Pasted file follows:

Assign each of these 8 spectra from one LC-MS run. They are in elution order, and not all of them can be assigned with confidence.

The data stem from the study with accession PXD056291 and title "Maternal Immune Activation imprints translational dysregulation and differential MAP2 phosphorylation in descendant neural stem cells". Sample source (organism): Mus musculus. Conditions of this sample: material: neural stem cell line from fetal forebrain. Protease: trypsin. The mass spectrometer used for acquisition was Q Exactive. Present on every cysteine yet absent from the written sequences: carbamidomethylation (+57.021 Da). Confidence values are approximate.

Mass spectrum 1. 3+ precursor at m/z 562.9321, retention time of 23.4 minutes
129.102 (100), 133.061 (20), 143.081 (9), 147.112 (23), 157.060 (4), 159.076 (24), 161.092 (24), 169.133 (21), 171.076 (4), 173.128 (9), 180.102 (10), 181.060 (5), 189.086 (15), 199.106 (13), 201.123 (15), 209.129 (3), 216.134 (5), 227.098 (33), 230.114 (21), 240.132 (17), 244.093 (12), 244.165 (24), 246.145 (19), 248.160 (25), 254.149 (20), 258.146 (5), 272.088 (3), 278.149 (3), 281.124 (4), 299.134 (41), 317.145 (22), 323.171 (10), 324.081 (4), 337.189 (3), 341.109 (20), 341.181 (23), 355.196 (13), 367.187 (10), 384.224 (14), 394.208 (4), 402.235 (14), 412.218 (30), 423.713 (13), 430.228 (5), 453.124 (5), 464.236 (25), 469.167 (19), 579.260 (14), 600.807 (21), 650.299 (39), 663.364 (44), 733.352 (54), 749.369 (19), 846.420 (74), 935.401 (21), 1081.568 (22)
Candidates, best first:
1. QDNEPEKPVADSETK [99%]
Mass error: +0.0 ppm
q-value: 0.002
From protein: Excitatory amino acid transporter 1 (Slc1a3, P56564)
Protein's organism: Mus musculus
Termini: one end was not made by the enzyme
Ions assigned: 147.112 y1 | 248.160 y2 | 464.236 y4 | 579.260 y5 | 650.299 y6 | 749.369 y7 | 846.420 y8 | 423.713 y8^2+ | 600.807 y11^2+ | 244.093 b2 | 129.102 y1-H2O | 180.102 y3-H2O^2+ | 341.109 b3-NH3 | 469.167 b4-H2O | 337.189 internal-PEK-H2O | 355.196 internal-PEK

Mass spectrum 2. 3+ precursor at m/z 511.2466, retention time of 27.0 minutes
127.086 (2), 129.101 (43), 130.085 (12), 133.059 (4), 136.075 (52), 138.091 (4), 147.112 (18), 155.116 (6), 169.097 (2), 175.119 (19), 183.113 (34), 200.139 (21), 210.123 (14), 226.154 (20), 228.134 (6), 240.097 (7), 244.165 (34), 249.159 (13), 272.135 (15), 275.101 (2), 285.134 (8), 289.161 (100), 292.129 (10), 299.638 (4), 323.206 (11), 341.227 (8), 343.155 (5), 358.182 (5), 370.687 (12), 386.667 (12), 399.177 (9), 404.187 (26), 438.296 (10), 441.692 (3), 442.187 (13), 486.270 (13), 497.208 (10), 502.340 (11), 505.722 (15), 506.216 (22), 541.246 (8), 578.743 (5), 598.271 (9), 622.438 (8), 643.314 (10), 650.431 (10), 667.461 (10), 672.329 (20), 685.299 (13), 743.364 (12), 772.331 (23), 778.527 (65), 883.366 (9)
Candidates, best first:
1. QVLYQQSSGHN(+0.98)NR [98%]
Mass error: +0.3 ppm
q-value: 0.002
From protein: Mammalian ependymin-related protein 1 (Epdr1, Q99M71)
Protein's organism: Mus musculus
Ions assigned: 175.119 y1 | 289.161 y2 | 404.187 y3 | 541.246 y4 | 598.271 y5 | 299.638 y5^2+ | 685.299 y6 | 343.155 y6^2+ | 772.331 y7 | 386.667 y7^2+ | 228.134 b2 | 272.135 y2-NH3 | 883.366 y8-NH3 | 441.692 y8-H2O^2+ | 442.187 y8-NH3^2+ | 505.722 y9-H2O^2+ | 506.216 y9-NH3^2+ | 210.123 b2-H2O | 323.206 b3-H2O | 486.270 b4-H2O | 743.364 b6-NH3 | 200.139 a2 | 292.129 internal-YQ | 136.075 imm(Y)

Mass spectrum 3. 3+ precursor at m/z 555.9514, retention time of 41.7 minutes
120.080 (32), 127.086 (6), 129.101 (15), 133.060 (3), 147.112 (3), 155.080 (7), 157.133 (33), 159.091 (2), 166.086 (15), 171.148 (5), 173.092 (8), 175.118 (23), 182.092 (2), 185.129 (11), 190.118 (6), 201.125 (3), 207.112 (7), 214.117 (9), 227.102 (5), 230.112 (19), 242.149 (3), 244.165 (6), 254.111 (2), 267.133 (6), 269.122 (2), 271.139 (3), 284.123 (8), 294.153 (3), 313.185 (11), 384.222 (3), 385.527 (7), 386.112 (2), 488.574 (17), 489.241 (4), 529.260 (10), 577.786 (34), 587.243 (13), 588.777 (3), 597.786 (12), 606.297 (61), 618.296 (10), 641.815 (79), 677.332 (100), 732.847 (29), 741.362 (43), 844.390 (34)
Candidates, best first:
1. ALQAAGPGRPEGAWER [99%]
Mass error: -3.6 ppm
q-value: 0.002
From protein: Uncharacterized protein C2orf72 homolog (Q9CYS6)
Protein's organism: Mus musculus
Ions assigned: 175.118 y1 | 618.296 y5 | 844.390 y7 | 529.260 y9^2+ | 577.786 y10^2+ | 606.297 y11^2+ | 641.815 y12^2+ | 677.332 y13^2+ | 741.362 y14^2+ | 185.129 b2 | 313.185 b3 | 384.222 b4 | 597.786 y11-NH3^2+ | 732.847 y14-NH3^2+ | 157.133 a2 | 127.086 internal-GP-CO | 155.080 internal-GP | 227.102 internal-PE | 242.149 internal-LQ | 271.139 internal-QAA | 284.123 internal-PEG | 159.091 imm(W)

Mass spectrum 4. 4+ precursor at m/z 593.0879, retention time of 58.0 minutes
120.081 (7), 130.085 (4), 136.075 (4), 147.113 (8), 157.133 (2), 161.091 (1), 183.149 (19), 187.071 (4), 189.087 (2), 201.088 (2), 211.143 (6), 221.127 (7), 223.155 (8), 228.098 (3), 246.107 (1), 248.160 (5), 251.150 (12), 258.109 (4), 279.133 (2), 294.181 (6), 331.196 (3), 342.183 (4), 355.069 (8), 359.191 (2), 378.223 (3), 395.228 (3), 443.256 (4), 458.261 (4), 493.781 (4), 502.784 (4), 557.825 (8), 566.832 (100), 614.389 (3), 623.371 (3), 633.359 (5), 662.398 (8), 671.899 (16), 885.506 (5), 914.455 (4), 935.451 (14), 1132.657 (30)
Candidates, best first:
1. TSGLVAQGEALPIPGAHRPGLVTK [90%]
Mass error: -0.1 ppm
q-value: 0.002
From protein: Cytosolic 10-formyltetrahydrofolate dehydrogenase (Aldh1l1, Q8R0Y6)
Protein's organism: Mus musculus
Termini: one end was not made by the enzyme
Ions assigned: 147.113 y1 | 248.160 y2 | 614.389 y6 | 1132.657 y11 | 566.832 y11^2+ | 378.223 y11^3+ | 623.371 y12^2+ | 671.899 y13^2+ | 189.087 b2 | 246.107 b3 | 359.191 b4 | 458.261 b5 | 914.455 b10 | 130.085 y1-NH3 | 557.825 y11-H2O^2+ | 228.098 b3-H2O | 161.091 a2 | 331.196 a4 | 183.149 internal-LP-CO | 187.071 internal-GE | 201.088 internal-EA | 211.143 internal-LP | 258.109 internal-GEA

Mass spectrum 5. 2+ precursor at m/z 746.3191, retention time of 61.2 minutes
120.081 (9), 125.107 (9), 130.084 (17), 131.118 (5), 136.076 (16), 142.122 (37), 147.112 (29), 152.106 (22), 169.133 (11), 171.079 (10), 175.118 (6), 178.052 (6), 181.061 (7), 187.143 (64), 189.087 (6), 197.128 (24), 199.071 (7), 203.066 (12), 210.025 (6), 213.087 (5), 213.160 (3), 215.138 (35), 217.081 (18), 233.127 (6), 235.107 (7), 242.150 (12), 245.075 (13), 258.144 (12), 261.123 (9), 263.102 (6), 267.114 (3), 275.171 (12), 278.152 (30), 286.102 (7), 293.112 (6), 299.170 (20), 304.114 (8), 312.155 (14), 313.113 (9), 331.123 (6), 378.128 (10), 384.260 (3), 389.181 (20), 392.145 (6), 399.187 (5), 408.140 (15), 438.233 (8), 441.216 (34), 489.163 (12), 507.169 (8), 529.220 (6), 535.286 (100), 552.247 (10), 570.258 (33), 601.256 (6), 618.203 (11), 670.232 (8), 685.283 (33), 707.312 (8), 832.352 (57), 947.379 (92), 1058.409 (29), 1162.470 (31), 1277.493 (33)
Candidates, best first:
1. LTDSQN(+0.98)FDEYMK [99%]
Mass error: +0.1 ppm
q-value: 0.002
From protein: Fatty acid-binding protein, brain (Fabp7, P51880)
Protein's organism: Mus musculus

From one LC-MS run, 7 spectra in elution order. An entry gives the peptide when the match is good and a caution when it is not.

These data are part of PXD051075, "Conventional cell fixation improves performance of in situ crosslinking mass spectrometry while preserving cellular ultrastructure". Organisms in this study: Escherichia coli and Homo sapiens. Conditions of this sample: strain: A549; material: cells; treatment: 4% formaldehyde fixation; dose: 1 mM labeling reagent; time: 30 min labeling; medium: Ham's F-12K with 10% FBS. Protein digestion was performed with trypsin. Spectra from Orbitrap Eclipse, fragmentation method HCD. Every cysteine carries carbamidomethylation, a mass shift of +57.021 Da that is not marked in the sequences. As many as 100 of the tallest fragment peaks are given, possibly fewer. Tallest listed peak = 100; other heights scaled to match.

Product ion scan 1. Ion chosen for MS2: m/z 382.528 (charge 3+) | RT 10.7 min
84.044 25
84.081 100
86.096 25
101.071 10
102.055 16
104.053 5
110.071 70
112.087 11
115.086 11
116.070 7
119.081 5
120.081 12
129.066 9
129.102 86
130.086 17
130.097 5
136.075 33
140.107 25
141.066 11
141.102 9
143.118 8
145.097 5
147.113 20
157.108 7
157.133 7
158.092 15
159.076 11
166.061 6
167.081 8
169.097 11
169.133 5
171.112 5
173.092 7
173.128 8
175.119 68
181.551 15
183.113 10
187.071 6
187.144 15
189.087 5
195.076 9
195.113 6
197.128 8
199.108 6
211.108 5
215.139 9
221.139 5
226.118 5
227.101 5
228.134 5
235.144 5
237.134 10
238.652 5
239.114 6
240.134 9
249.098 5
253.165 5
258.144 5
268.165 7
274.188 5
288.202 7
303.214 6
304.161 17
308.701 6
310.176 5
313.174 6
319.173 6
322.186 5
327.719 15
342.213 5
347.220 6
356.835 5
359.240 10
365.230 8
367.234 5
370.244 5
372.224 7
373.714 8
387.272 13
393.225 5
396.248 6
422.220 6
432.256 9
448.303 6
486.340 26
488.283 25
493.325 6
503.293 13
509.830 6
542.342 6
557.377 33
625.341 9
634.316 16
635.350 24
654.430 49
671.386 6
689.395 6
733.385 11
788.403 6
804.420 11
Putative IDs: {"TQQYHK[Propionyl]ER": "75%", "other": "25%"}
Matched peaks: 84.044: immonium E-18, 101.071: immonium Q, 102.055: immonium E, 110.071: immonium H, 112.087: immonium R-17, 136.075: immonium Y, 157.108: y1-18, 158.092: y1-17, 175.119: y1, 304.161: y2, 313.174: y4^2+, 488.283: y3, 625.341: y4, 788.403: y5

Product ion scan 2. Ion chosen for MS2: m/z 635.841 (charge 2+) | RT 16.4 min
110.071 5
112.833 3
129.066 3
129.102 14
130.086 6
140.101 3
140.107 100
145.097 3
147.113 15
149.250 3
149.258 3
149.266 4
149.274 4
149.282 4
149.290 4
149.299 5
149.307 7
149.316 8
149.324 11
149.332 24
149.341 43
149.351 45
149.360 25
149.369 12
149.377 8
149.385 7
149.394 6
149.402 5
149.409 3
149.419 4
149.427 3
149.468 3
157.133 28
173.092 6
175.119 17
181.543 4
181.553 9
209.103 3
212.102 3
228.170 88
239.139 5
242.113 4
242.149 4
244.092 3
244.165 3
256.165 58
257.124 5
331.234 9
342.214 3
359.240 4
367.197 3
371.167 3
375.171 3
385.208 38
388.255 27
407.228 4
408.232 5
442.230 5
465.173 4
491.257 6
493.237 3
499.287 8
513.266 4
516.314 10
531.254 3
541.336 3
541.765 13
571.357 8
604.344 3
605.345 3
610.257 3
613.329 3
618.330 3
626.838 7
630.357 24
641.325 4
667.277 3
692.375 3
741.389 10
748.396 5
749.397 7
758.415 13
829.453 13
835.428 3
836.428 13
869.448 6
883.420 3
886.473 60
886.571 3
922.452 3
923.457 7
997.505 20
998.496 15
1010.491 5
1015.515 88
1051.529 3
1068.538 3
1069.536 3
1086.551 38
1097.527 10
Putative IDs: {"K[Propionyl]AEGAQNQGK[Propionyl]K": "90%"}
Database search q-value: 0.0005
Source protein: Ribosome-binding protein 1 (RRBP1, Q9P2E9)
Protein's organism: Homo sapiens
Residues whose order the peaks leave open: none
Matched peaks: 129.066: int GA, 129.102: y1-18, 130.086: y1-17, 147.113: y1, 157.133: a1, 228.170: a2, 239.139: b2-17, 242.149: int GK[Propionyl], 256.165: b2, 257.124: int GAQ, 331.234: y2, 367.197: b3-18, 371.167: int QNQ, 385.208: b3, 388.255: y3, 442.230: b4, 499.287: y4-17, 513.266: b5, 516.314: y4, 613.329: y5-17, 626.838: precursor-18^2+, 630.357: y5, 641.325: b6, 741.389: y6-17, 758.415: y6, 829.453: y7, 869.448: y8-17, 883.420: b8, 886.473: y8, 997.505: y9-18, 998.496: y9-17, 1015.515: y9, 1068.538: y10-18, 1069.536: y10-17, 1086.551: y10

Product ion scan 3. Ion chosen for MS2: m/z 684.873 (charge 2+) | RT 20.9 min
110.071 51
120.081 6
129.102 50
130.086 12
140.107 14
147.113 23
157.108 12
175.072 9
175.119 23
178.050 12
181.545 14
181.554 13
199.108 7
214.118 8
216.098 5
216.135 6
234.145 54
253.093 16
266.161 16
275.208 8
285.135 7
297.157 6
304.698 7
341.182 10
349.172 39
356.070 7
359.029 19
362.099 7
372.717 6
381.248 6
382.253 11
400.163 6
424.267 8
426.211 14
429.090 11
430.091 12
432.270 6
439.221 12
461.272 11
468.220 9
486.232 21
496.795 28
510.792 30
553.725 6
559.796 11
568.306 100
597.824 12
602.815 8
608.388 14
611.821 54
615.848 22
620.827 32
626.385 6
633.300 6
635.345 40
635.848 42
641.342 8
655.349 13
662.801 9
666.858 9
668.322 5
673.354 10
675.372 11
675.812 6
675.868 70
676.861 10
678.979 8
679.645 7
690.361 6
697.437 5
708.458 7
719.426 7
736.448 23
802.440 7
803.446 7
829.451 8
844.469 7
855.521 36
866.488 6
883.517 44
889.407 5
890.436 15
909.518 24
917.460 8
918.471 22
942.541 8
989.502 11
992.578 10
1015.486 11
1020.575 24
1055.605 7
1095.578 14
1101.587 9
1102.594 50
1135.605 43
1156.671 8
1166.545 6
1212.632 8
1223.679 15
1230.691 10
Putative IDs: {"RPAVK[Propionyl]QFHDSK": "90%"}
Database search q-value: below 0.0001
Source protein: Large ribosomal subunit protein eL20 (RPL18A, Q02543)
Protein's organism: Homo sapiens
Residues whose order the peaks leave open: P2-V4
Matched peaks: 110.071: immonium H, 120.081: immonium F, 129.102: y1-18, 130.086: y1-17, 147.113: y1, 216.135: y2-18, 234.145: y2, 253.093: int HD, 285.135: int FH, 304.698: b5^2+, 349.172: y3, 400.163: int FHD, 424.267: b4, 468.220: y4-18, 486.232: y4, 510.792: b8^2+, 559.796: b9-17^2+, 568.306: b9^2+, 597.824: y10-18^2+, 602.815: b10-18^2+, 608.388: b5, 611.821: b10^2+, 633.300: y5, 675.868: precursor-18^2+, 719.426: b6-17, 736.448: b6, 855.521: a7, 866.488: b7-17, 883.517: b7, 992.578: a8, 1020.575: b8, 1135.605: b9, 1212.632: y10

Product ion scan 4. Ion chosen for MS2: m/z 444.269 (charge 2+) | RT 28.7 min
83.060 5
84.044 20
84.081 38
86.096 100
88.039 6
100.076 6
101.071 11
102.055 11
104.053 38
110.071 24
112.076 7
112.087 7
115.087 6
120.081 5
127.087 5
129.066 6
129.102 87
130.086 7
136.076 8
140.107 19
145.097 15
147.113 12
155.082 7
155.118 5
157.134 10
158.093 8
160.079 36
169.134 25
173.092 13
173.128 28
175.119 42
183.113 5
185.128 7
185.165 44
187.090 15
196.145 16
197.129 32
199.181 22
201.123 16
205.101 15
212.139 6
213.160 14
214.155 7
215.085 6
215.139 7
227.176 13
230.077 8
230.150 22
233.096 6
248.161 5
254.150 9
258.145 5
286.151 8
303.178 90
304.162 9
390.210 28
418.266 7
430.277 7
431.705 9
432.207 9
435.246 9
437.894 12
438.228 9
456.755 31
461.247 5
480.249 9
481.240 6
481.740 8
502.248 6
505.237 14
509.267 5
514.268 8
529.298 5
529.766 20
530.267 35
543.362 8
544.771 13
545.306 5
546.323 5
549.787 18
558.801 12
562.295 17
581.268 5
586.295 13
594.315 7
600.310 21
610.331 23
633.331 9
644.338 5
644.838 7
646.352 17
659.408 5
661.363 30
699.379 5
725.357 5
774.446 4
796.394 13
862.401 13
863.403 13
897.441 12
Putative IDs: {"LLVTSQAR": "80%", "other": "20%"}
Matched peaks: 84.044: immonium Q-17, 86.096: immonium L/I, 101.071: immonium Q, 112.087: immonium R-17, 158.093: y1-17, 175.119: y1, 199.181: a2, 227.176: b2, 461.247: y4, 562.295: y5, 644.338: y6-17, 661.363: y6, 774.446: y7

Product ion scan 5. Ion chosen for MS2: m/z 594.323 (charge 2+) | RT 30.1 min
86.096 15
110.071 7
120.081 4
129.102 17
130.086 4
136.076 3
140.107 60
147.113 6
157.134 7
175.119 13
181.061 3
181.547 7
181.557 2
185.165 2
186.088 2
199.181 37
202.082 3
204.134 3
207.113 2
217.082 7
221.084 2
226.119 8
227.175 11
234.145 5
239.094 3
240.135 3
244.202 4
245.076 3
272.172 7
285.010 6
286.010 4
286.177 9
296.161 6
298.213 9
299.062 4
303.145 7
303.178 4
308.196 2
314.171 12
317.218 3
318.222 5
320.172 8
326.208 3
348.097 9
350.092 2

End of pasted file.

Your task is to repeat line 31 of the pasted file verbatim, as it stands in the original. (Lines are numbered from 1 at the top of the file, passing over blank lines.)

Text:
Mass spectrum 4. 4+ precursor at m/z 593.0879, retention time of 58.0 minutes